A Safe & Easy Guide to Canning Dried Beans.

I get it. You have no intention of canning dried beans. Neither did I until I did it. And now I never have to worry about soaking, boiling, preparing or preplanning having beans ever again.

A butcher block countertop with 3 mason jars filled with an array of interesting beans ready to be canned.First things first.  It’s VERY difficult to come up with elegant language to convincingly talk about the attributes of beans. The moment you mention beans people think of farting.  Not protein, or fibre or versatility or the myriad of other positives that beans have going for them.  

Just farts.

I figure if I address it right off the bat we can get those thoughts out of our heads and move on to the work at hand. Canning dried beans.   I know.  I’m still thinking of farts too.  Just keep reading and I promise the thoughts of gas will pass.

I guess now is as good a time as any to let you know I’ve already misled you a little bit. You won’t have to deal with preplanning having beans, except of course the one time when you can them

I promise from here on I will be a straight shooter though. 

Whenever I can stuff I try to find my information on best practices from extension offices and the National Centre for Home Food Preservation because they are science based and repeated tested by smart people. Which is where I gleaned this method from.

You can also use reputable canning books like The Ball Book of Canning and Preserving or The Complete Book of Home Canning by The United States Department of Agriculture.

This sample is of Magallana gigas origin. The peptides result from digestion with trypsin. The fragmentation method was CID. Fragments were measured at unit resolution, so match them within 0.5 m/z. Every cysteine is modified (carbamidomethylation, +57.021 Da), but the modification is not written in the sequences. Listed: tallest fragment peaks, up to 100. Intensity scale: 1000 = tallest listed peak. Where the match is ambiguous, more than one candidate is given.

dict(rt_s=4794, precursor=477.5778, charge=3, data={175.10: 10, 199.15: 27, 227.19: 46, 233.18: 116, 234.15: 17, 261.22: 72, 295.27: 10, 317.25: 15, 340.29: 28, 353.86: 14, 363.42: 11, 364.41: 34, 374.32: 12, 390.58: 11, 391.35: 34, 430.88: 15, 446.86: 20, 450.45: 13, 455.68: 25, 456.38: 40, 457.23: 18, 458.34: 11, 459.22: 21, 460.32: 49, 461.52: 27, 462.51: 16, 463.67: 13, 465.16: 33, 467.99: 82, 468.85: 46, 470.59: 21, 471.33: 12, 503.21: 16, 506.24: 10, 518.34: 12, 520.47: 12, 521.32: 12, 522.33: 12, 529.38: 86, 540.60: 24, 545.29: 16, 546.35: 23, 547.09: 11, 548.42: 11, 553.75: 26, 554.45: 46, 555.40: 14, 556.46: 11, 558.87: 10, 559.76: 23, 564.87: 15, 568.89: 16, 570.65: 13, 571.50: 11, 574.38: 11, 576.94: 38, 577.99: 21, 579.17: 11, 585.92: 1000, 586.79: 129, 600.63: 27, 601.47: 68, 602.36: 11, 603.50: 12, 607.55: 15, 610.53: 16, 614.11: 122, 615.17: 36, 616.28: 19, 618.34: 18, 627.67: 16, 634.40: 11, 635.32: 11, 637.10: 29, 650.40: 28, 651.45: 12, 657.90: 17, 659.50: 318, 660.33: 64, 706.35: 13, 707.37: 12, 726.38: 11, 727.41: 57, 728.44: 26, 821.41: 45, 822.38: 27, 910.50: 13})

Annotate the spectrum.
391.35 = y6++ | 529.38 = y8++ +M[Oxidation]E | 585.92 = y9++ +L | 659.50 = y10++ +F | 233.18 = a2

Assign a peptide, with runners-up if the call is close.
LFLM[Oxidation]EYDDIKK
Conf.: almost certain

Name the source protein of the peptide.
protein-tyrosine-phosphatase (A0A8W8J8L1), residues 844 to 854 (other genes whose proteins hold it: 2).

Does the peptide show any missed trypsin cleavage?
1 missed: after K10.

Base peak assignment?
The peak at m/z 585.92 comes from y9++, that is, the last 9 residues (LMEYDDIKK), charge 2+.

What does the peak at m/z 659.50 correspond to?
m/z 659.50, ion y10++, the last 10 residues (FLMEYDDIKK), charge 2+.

Canning is NOT like a 1970’s key party, tinged with the scent of Charlie and regret. There is no fooling around. 

Always follow the rules or you might die. 


How to Can Dried Beans

You can do this with home grown dry beans or ones you buy in a bag at the grocery store. 

The canner I use is this weighted gauge pressure canner by Mirro. 

Several antique glass mason jars filled with heirloom bean varieties including yellow and white Zuni golds.

above, Zuni Gold bean.

  • Gather up your dried beans (making sure to set aside enough of them for planting next year if you haven’t already done that.)

Heirloom dried beans in bowls running across an old white marble candy counter.

  • Dump each variety (if using multiple) into a bowl.

Soaking dried Orca beans, also known as yin yang or calypso beans prior to canning them

Orca beans, also known as Calypso or Yin/Yang.

  •  Soak in water overnight for a minimum of 12 hours.

Zuni gold beans soaking in water in a Pyrex bowl.

If you’re interested in some of the bean varieties I grow and how to make a reallyyyyy easy, reallyyyy good bean salad I show you both things in this post. 

A white enamel colander filled with drained and rinsed black beans.

  • After the 12-18 hours of soaking, drain and rinse the beans. They’ll have plumped up but will still be pretty hard.

Dumping a colander of presoaked Zuni Gold beans into a large copper pot for boiling.

  • Put your beans into individual pots (if doing more than 1 type), cover with water and boil for 30 minutes.

A copper pot filled with black beans simmering to soften them prior to canning.

  • Keep an eye on the water, the beans will soak up a lot and you need to have a lot of water left in the pot when they’re done cooking because that’s the liquid you’re going to use for canning them.  Just top up the water when you see it getting low as the beans boil for 30 minutes.

*** Some people forego the 30 minute boil, and just let the beans come to a boil before canning them ***

A small mason jar filled with black beans and some cooking liquid ready to be pressure canned.

  • Add 1/2 tsp. salt per pint (  ) jar or 1 tsp per quart ( ).  The salt is optional & isn’t necessary for preservation. 

Mason jar on a butcher block counter filled with black beans and cooking liquid to within 1" of the rim.